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Marble Falls Lady Mustang coaches create opportunities for players to improve

A favorite quote often heard in athletic departments is the definition of insanity — doing the same thing over and over again expecting different results.

At Marble Falls High School, two head coaches added two nights of league play to invite encourage athletes to play this summer in order to get repetitions. In short, they are adding opportunities to play their sports to get different results during the school year.

They soccer head coach Abigail Blunt and volleyball head coach Kait Goertz.

Blunt created a 7-on-7 co-ed league on Tuesdays starting at 5 p.m., a first in the Highland Lakes. Teams from Burnet, Lago Vista, Jarrell, and two teams from Florence and from Lampasas compete with Marble Falls at Mustang Stadium, 2101 Mustang Drive. The field in divided is half so two contests are happening at the same time. Each squad must have four girls on the field at all times. After a goal is scored, the team playing defense puts the ball on the 50-yard line and switches to offense.

Goertz switched nights of volleyball play to Wednesdays in June. Beginning at 5 p.m. at Marble Falls Middle School, 1511 Pony Circle Drive, teams from Blanco, Burnet, Lampasas, Llano and Marble Falls high schools play two matches per night and will call one contest.

Marble Falls Independent School District assistant athletics director and girls coordinator John Berkman commended the two coaches for being proactive in developing leagues to give their players more opportunities to improve. And he cautioned that it’s a step toward other important elements of a team’s success where athletes are building rapport, bonding, seeing each other work together, and getting to know one another better.

“It starts with doing things like coach Blunt and coach Goertz,” he said. “I think a lot of it is encouraging summer workouts and making adjustments to help you be better. Their programs are growing as far as soccer and volleyball. That will allow us to be competitive.”

Berkman defines confidence in a number of ways. One is the athlete herself has self-confidence in her ability and talent to play. Usually that comes from logging minutes playing their sport and in workouts and practices that fans aren’t permitted to see. Another form of confidence comes from knowing the coaching staff — specifically the head coach — and seeing that individual is staying to build a program. Because players see that coach every day, they trust the coach’s direction, correction, instruction and praise since the coach knows the athletes’ strengths, what needs to be improved, and the competition. And because they work together daily, players can believe their coaches when they’re told to perform a task they wonder if they can complete. Since coaches know these players, the athletes can trust the coach wouldn’t tell them to do something they aren’t physically able to do.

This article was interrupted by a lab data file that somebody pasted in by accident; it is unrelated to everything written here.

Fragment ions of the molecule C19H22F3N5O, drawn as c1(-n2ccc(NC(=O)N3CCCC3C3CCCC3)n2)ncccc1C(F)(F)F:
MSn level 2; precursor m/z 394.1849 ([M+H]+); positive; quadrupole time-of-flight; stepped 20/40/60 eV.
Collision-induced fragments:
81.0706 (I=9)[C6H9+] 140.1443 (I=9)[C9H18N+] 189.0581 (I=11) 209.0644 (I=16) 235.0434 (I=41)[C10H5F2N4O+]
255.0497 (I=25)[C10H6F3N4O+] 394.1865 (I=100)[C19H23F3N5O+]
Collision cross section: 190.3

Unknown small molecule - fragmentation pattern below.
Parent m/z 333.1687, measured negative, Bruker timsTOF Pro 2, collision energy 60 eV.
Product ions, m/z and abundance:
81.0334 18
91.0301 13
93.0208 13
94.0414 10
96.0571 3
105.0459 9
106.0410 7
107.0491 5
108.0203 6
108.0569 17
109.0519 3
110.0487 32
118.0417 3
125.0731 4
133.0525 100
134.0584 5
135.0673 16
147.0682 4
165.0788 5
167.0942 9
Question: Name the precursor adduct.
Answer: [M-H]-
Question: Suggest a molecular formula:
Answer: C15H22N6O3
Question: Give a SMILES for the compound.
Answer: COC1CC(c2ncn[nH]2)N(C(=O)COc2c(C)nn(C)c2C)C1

Goertz will be entering her fourth year, while Blunt will go into her third year.

“Consistency with coaches goes a long way,” Berkman said. “Kids can believe and trust their coaches because they can see the coaches are working hard for them, they believe them when they’re corrected.”

A constant level of turnover in a program with head coaches doesn’t help a program succeed, he noted.

Coaches being present for voluntary strength-and-conditioning workouts from 8-10 a.m. Monday-Thursday also shows their commitment and dedication to the their sport and their players, Berkman said.

By implementing these activities, Berkman believes success will follow.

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